Glamorous locations. Gorgeous mountains. Glistening snow. Exhilarating ski frontiers. Fifty- degree slopes. That's "Steep." It's almost like an extreme skiing recruitment film.
Visually and philosophically, "Steep" has a certain sameness running through its 90 minutes. Not exactly a story, the film does offer a history that peaks interest. Not exactly dynamic in film-making technique, it does showcase its subjects' extremes with greater extremes, and it delights in raising the lifestyle ante.
Some people need to push the envelope. If you just want to lick the envelope, see "Steep." It does encapsulate the world of extreme skiing well.
I'm going to shift this review space to re-emphasize my praise for last year's "Into the Wild." Granted, "Steep" is a documentary, but "Into the Wild" explored an extreme, personal pursuit in a character-rich way.
I'm not against pursuits that send things such as adrenaline and endorphins maxing through our internal passageways. Indeed, an understated point made in "Steep" is that realizing accomplishments of this sort is one of the compelling potentials of being human.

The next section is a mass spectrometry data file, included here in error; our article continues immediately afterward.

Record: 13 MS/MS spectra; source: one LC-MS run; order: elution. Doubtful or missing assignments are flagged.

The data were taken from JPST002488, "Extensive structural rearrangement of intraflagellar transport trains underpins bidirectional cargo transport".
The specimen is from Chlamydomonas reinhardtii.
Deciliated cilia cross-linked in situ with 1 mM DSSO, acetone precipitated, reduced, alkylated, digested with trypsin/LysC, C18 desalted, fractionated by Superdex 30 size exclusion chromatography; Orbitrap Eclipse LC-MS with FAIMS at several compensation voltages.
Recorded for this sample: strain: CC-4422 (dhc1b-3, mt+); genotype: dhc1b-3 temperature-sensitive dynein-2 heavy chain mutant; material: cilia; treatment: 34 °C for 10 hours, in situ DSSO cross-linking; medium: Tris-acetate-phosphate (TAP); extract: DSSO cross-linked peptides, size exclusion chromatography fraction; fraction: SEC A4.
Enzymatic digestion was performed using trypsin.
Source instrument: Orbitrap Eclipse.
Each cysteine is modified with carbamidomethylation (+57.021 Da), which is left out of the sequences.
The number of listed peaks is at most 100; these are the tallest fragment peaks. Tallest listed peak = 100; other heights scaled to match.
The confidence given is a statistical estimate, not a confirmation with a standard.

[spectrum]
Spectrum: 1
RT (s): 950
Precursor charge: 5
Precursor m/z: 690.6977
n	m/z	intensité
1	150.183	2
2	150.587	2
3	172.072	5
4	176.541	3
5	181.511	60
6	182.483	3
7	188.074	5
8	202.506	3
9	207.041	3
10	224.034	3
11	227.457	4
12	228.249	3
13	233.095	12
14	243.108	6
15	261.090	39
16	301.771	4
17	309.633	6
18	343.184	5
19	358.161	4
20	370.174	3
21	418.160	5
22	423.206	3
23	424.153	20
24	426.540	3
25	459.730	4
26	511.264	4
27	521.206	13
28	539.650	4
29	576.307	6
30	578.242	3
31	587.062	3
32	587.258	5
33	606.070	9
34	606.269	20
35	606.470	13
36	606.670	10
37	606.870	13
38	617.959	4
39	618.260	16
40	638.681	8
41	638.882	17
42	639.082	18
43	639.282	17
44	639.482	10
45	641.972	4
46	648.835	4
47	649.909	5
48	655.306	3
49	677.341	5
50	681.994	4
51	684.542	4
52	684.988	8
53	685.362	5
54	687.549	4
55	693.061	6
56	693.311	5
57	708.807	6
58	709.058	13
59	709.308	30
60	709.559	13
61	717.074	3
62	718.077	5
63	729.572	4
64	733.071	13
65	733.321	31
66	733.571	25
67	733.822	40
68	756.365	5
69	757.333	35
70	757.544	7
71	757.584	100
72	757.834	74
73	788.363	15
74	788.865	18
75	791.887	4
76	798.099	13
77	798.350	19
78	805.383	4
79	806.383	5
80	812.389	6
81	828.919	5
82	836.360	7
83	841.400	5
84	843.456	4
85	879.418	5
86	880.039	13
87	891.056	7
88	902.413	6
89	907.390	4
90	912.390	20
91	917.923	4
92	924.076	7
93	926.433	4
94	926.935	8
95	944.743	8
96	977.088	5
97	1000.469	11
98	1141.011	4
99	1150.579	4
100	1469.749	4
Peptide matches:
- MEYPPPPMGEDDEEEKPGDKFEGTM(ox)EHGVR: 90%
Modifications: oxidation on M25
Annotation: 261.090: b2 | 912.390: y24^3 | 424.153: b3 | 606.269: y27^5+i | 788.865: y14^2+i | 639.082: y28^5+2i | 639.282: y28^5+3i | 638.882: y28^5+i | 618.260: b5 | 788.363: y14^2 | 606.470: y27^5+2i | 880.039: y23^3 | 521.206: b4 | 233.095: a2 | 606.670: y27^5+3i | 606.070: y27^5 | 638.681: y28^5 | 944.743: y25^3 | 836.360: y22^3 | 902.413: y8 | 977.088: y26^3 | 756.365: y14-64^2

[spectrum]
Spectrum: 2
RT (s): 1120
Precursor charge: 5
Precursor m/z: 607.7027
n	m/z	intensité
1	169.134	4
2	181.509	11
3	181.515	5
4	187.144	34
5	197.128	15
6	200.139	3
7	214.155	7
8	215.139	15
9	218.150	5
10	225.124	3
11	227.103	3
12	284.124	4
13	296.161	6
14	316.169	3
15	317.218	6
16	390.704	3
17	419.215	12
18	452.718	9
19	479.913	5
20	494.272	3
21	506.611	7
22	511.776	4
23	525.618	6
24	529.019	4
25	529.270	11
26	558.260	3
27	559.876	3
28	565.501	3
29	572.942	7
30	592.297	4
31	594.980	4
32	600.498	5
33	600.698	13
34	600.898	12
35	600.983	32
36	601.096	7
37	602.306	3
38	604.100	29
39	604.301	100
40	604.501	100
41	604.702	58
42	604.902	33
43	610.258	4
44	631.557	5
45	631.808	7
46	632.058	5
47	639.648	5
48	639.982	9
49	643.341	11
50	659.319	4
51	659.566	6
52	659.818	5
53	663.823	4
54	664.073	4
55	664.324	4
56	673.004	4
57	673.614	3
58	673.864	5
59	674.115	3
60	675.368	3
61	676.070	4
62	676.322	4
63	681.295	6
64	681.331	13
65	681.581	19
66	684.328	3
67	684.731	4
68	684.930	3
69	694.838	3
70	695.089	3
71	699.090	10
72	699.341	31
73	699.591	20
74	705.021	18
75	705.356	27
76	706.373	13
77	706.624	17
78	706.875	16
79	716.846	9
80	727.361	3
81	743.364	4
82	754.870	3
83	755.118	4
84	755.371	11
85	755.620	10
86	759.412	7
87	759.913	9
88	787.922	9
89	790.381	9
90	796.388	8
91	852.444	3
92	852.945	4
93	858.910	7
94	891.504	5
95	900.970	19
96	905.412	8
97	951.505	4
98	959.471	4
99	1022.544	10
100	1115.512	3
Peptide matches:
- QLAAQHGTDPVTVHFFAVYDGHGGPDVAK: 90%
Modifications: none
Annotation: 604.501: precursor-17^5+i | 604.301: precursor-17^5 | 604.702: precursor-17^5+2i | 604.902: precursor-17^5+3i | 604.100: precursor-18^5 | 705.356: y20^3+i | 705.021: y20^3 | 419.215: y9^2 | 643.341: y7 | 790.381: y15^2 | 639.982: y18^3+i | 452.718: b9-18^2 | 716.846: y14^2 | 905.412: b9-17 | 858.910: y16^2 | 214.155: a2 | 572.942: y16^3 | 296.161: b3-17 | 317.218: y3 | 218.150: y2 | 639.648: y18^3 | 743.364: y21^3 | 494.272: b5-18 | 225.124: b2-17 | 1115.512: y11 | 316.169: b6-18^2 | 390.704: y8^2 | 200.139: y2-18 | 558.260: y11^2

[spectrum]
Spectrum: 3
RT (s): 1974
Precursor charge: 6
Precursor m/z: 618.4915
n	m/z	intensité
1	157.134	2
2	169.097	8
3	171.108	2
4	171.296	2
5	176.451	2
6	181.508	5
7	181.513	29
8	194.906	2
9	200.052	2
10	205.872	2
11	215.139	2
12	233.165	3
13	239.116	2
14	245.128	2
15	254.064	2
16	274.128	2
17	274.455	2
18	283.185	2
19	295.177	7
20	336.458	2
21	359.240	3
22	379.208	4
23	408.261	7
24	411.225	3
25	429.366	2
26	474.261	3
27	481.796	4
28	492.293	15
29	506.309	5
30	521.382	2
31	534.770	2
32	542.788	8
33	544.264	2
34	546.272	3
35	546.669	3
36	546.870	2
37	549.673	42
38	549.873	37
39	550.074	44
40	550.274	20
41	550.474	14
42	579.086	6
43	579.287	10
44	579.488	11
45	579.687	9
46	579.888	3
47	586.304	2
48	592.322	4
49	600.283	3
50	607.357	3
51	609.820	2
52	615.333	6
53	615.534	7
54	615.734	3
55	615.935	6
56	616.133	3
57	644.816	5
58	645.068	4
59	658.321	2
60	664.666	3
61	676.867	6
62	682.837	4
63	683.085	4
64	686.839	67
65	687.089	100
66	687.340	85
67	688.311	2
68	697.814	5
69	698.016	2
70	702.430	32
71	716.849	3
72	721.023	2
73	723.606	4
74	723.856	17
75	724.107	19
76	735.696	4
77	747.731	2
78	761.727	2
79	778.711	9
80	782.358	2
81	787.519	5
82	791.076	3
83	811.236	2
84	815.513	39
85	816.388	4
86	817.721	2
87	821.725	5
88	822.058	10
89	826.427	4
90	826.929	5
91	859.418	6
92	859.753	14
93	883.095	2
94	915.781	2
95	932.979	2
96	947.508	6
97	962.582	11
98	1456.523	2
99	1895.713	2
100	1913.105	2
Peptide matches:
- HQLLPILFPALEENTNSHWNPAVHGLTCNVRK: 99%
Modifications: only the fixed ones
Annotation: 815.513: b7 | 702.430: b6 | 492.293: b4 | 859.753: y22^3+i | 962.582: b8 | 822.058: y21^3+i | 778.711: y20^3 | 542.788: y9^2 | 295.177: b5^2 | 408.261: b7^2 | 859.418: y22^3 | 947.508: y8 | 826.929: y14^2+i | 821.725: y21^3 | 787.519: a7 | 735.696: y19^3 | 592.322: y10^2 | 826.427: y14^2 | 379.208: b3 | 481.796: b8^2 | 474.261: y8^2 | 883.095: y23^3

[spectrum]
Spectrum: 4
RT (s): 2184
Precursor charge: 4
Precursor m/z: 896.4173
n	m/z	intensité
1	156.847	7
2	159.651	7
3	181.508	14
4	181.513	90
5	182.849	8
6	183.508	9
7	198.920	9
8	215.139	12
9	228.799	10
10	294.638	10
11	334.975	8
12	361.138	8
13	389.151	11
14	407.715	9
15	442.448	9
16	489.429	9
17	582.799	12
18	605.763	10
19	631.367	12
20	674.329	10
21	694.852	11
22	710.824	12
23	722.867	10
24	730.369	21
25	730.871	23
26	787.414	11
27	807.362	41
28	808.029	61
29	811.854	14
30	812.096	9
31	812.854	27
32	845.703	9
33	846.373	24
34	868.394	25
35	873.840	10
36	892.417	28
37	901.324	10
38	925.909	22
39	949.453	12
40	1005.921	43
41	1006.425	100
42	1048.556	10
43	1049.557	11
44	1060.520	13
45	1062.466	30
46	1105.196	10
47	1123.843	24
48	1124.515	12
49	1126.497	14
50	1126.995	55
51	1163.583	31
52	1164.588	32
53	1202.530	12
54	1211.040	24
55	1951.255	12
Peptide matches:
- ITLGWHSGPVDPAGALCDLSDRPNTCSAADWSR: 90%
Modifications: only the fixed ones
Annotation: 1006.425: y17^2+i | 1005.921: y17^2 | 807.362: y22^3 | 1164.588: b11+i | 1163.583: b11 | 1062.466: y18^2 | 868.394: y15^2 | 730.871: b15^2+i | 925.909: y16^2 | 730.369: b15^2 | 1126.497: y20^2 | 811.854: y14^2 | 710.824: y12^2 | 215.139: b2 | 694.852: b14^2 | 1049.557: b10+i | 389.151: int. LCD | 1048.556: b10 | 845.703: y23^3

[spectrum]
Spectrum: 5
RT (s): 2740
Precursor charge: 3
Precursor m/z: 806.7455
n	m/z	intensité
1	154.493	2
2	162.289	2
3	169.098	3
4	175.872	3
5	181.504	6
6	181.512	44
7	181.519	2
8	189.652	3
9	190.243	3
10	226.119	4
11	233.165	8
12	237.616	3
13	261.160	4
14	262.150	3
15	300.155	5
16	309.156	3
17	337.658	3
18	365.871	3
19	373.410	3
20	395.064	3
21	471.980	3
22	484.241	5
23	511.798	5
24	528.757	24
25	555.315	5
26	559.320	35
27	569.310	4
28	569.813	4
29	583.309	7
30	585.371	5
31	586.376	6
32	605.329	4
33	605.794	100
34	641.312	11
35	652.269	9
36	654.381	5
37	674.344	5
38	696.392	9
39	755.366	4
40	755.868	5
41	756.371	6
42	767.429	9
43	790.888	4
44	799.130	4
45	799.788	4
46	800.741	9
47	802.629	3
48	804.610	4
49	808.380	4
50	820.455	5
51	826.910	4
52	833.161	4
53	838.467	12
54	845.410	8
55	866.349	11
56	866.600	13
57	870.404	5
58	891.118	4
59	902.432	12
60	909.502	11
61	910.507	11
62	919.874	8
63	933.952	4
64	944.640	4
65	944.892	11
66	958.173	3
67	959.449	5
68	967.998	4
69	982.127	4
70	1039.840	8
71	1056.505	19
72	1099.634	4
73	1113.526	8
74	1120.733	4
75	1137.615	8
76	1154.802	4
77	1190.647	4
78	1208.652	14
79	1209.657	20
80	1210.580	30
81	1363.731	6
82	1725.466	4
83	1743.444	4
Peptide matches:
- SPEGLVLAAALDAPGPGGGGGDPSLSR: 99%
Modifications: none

That said, the truth-based story of "Into the Wild" is not about the build up to and repetition of short- lived rushes. It is about the foundation and unfolding of a life project. The challenges wrought in "Into the Wild" seem a tougher quest to live and a tougher movie point to make.
In "Into the Wild," Chris McCandless dies as a side effect of his extreme choices. In "Steep," death slaps extreme skiers, too. Both invite head shaking and shrugs about lives ended too soon.
In "Steep," though, lots of technology accompanies the vainglories. Finding a dead young man's diary and seeking out the people whose lives he touched seems more soulfully reflective than documenting challenges sponsored by companies that sell sporting equipment and energy drinks.